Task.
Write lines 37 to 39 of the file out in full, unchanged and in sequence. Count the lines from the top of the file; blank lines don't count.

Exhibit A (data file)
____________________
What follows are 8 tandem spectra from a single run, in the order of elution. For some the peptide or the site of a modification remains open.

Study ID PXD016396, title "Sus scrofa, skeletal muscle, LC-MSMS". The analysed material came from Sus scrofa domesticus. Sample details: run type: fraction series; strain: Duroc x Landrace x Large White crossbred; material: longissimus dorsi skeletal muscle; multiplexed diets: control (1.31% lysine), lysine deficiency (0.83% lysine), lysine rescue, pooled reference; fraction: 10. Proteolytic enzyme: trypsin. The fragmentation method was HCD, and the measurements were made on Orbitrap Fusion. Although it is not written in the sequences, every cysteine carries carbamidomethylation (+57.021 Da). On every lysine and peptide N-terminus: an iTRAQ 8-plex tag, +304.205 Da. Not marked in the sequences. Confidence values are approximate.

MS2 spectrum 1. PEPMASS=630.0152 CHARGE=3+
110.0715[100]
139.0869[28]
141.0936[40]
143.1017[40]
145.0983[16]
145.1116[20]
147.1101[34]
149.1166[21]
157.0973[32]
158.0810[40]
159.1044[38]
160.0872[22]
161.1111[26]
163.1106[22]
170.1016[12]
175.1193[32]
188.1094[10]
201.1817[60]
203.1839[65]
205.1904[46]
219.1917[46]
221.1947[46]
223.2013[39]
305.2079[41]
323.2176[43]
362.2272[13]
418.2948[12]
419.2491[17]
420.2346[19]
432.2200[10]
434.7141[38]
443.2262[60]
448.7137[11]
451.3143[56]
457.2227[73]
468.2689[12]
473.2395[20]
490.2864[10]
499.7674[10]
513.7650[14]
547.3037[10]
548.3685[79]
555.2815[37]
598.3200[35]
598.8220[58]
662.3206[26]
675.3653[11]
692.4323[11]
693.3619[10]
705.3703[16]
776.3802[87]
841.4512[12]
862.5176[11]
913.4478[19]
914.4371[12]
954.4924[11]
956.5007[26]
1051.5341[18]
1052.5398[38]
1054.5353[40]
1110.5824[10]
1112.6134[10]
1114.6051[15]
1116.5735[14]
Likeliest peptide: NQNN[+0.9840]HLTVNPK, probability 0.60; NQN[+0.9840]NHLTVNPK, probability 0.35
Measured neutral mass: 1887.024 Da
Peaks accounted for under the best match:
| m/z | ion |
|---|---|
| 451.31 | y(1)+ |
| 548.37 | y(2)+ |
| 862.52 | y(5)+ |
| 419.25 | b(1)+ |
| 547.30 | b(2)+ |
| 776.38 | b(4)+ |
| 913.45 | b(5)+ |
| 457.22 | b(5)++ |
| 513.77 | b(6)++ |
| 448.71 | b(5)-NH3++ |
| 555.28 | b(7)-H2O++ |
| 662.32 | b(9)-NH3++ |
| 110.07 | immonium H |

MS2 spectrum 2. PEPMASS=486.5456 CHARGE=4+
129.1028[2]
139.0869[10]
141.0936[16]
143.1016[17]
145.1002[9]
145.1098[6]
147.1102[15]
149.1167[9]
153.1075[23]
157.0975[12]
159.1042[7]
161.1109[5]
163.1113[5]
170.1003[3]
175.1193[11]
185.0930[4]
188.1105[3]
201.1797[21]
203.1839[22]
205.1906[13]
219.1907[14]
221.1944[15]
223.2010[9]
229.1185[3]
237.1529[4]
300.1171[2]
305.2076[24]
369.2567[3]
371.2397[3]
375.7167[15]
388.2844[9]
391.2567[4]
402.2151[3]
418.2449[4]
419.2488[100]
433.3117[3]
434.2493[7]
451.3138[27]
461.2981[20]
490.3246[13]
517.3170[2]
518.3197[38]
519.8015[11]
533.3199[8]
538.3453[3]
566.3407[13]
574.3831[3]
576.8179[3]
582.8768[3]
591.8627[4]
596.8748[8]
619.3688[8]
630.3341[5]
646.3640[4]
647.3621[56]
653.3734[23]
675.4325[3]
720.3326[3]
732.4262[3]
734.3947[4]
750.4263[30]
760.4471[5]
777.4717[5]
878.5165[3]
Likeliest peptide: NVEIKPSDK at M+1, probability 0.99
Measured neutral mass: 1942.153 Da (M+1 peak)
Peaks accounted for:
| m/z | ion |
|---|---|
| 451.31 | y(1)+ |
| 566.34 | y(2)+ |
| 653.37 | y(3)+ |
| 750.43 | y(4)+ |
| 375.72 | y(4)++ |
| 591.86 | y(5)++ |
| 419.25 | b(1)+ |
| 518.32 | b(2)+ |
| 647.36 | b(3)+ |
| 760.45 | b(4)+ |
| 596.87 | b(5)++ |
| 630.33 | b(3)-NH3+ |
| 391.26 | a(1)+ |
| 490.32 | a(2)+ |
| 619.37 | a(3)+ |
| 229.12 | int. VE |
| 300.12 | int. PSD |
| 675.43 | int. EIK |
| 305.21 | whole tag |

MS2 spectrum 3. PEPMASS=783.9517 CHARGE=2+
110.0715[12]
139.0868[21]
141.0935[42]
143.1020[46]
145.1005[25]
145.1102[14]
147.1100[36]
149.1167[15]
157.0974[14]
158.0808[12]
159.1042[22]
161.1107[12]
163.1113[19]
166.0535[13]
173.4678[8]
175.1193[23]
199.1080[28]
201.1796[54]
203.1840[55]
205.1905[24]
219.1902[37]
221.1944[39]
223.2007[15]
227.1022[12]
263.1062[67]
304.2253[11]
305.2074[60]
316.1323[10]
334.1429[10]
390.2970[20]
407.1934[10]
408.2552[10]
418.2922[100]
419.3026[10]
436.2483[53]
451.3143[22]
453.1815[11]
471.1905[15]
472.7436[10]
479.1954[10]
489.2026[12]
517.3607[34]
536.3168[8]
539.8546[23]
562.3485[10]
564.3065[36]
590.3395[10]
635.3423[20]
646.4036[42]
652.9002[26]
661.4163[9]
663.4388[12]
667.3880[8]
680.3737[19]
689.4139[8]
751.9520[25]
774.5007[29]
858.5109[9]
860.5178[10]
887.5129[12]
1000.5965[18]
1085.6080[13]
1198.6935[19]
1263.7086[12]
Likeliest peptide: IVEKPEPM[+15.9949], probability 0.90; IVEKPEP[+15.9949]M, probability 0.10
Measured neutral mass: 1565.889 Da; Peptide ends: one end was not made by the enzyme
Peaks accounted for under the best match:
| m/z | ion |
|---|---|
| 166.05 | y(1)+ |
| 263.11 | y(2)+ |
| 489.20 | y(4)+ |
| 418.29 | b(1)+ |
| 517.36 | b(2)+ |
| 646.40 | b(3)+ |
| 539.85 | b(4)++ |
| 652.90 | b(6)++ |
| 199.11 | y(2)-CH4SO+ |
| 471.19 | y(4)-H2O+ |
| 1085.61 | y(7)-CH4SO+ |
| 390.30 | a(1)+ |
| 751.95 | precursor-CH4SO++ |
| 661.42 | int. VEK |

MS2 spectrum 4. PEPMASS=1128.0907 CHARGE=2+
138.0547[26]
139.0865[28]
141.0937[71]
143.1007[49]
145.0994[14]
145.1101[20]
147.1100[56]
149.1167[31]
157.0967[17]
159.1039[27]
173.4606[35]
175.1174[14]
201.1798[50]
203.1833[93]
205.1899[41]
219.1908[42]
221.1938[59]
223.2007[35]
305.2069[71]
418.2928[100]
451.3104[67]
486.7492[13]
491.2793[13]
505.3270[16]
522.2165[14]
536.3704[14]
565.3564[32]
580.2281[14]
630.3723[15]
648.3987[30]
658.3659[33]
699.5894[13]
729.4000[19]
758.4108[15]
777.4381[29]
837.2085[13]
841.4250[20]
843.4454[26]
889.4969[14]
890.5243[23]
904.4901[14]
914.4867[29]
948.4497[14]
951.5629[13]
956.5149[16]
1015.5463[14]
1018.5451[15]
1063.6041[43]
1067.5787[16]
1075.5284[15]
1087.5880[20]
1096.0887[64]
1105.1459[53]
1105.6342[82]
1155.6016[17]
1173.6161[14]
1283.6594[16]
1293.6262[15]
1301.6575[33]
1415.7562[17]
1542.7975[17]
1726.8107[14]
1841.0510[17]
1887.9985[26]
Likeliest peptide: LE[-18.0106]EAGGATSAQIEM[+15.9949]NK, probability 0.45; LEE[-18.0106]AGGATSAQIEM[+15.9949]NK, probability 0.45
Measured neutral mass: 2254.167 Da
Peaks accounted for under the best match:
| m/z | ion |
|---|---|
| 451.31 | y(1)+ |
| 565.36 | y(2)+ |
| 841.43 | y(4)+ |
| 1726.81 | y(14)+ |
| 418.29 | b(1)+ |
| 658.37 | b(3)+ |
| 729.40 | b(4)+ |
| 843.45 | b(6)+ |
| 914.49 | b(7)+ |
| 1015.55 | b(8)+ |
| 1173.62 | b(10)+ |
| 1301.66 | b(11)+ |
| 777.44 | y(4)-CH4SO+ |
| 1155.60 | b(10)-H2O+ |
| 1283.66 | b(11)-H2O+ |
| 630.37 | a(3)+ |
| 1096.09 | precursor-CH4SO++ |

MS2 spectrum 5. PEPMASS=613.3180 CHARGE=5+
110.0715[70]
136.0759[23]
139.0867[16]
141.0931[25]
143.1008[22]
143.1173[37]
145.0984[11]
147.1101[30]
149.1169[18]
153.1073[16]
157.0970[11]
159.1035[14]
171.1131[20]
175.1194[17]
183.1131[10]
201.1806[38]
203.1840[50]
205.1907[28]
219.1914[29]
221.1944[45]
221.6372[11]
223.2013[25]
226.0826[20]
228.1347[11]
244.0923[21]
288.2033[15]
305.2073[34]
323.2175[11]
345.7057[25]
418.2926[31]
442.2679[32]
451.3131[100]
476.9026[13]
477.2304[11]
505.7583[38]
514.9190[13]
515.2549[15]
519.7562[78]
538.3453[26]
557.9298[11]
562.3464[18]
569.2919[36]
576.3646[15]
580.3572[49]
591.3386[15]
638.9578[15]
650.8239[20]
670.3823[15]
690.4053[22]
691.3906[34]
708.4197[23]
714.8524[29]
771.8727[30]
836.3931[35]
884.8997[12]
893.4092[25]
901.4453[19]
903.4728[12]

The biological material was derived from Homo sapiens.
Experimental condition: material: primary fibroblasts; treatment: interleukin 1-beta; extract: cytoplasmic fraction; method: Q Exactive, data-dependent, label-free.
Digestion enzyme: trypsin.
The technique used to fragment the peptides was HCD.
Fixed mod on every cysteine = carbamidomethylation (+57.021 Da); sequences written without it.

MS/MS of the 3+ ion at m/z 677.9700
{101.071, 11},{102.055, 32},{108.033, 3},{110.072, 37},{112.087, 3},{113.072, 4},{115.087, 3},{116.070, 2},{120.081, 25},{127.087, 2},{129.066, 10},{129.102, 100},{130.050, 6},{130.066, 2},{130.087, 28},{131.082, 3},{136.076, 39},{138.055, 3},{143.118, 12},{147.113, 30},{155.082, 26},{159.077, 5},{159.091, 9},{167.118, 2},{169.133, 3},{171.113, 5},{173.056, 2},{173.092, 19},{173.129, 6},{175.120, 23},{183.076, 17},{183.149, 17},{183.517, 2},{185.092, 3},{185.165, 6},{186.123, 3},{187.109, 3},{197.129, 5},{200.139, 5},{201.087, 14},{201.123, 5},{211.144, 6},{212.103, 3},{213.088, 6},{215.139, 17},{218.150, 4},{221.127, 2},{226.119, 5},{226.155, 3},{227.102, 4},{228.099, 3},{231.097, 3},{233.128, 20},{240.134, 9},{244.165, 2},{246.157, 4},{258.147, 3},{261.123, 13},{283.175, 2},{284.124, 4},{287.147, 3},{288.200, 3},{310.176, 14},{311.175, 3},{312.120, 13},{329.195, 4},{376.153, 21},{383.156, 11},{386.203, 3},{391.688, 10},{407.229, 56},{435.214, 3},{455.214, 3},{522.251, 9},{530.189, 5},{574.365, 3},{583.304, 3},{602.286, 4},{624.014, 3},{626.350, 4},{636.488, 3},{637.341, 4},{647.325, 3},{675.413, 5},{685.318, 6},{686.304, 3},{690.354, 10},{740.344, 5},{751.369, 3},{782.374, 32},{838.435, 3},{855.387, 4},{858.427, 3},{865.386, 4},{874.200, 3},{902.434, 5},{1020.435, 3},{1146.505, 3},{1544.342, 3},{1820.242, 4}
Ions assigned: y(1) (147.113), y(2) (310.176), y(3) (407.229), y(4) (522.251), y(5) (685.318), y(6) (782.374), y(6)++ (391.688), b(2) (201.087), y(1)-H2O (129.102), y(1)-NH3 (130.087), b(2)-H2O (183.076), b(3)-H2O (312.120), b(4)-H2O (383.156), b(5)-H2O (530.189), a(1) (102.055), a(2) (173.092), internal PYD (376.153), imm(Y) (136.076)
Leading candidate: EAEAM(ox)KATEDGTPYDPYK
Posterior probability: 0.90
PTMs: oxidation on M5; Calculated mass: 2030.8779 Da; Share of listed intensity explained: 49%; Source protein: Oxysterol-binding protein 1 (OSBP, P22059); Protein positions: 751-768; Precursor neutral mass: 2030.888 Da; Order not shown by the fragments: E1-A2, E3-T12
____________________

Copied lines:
451.3143[56]
457.2227[73]
468.2689[12]